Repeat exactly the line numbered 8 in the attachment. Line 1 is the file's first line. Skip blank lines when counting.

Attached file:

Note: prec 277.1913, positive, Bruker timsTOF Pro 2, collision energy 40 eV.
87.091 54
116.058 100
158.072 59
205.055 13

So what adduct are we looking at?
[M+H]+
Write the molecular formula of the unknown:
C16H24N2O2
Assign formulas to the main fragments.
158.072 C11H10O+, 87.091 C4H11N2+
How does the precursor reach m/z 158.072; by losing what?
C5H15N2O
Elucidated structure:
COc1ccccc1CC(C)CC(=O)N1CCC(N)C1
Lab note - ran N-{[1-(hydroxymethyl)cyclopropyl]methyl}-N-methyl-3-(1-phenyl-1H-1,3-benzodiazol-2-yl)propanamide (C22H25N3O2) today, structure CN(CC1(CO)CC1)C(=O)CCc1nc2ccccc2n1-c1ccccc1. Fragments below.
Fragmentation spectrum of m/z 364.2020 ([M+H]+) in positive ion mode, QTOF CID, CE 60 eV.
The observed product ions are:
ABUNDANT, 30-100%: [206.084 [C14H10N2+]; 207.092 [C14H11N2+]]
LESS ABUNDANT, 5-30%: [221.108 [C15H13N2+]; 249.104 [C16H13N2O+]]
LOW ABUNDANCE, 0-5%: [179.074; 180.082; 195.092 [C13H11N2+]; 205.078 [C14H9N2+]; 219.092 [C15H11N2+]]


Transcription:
Write the molecular formula of the unknown: